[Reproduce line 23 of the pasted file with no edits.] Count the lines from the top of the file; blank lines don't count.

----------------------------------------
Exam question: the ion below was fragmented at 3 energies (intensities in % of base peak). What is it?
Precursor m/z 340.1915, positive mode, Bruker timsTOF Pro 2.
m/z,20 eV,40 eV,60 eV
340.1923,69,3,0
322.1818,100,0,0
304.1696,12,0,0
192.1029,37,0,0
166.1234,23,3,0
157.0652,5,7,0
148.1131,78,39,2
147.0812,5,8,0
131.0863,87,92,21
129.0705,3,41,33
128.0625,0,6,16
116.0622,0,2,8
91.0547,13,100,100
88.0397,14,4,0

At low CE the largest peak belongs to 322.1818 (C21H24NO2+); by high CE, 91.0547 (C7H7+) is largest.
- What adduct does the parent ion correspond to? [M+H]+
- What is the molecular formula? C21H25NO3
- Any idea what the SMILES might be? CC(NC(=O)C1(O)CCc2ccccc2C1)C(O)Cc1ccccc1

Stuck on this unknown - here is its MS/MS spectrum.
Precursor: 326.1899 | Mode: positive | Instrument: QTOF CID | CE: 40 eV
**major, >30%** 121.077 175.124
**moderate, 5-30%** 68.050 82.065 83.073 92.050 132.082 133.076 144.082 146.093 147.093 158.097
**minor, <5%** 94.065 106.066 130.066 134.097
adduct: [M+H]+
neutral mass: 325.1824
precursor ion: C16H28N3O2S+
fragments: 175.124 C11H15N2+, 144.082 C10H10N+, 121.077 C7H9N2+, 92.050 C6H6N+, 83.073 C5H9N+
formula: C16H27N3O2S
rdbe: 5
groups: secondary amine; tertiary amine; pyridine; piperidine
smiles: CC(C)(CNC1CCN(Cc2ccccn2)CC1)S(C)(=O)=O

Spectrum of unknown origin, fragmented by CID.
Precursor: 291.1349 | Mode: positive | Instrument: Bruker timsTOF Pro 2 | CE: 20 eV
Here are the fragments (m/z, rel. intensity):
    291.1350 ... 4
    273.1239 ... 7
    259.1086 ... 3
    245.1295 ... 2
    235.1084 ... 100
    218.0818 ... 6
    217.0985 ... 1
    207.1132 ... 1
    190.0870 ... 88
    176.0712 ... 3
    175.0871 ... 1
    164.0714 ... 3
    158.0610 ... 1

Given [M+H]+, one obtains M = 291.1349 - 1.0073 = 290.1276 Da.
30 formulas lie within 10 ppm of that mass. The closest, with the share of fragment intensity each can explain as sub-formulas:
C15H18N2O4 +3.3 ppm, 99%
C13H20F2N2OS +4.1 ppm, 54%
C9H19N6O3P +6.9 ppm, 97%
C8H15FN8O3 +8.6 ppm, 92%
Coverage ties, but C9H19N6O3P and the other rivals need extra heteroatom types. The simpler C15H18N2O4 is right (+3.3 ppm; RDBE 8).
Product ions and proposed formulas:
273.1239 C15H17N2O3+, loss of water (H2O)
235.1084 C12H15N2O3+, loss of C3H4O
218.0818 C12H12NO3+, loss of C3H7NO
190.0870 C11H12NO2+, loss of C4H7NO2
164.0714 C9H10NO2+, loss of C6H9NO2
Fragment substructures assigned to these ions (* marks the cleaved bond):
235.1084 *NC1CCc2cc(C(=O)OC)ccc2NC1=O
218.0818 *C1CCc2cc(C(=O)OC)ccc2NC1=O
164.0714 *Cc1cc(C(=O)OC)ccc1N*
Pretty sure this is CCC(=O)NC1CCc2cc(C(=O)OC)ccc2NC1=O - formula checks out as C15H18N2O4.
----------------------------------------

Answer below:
Precursor: 326.1899 | Mode: positive | Instrument: QTOF CID | CE: 40 eV